Here’s a brief synopsis: Turn on, tune in, and then what? That’s the question facing Tim and Lenora. But first they’ll escape to a three-day graduation bash put on by Tim and his roommates at their funky, hippie pad. Peace, Love, and You Know What is a comedy framed by the Vietnam War and Watergate.

Now back to those free book boxes … I found the first in our village as I drove along a main street. I was curious enough to later walk out of my way to find it. Alas, there wasn’t anything inside I wanted to take.

But now that I’ve expanded my walks through the village, aiming for that magical 10K steps, I found five more free book boxes. One has a note advising donors to leave only newer books and in great condition. That’s where I found a first edition in like new condition of Colson Whitehead’s Underground Railroad, and the next day I returned with three newish books in gratitude.

The other day I explored a section of streets on my side of the village — Shelburne Falls is separated by the Deerfield River with the town of Shelburne on one side and Buckland, where I live, on the other. I was surprised to find two more. One was the traditional enclosed box on the
post. The other was what had to be the best use of a small refrigerator, which had a metal overhangIMG_2576 and was mounted on post. The outside said “LIBRARY” and the books were stacked neatly inside.

So far the Colson Whitehead is the only book I have scored but I haven’t given up looking for a read. I also see this as an opportunity to find a good home for the books I no longer want to keep or sell. (More on the selling in another post.) I’m talking about paperbacks and even hard covers that I’ve read and will never read again. I will give them to people who might want them.

And so, here is that interesting lesson that happened about an hour ago. Hank and I were walking home from having coffee in the lower village when we passed a woman reading in a chair outside a restaurant. She was ingrained in the book she held, even smiling and nodding. That’s when I recognized the paperback, Tony Hillerman’s The Great Taos Bank Robbery: And Other True Stories of the Southwest. It was one of the books I had left in a box the other day. I had bought the book or maybe it was given to me when I was the editor-in-chief of a newspaper in New Mexico.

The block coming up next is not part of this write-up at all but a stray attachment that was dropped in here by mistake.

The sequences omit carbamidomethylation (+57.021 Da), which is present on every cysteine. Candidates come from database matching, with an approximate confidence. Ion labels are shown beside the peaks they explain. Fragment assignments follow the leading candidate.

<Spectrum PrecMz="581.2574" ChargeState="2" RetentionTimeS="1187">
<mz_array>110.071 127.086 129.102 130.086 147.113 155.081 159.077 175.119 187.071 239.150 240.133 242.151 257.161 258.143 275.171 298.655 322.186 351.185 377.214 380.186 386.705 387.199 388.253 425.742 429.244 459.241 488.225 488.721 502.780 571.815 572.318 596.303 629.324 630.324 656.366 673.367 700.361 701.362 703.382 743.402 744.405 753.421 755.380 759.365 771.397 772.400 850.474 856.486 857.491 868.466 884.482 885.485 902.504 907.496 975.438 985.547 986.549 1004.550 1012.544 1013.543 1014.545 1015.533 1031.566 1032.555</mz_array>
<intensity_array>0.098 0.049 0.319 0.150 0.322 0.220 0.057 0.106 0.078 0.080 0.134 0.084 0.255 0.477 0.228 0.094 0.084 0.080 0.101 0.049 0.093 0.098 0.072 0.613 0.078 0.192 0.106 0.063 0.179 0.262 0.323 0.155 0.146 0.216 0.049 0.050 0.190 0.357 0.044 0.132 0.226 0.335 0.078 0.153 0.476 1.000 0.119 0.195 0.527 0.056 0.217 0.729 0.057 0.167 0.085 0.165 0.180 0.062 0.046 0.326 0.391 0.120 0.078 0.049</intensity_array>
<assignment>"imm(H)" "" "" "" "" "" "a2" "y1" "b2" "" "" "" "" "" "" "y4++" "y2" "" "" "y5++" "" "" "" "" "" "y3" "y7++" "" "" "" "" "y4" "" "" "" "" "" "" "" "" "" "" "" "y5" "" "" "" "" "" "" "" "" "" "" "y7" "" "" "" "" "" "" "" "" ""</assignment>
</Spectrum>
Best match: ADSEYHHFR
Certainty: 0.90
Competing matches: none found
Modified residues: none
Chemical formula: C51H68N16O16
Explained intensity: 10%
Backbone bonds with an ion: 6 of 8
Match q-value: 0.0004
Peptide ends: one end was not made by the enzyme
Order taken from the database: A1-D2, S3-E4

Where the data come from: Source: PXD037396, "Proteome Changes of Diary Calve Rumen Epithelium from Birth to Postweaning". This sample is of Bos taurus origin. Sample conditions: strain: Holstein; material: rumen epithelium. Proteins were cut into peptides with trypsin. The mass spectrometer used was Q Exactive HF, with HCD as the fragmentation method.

I was glad to see by donating the book, I was contributing to someone’s reading enjoyment. Pass it on, I say.

ABOUT THE PHOTO ABOVE: That’s the inside to a small refrigerator cleverly converted into a free book box.

LINK TO MY BOOKS ON AMAZON: https://www.amazon.com/Joan-Livingston/e/B01E1HKIDG

Peace fb

 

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audio, books, reading

Reading While Driving

Nah, I’m not that stupid. So, I do the next best thing. I listen to someone read the book to me while I drive to and from work.

I love to read, and frankly, all those years when I couldn’t write, that’s how I learned when I finally got over that 25-year writer’s block. I was a regular at the public library wherever we lived, hauling home an armful of books. (I did this when I was a kid, too.)

Then, I got into collecting first editions. As I’ve written before, I typically buy these books at places that don’t value them, so I get great deals like the first edition but not first printing of Ralph Ellison’s Invisible Man for a buck. I shop online and go to fundraiser book sales. My most recent score was at a local library’s sale, where it appeared someone dumped their collection of Dennis Lehane’s first editions, including a signed Mystic River. My cost? A buck a piece.

But I digress.

My job as editor-in-chief at a daily newspaper — the Greenfield Recorder — takes up a lot of my time. I won’t bore you with the hours I work, but suffice it to say my reduced free time makes me choose between writing books, specifically the fourth in my Isabel Long Mystery Series, or reading them. Then, I thought, why not listen to books?

I used to listen to audio books when I had a 45-minute commute to a newsroom years back. My current commute, at eight miles, is a lot less than that, but it’s enough time. Besides, I’m tired of listening to depressing news on NPR, and the local stations don’t interest me.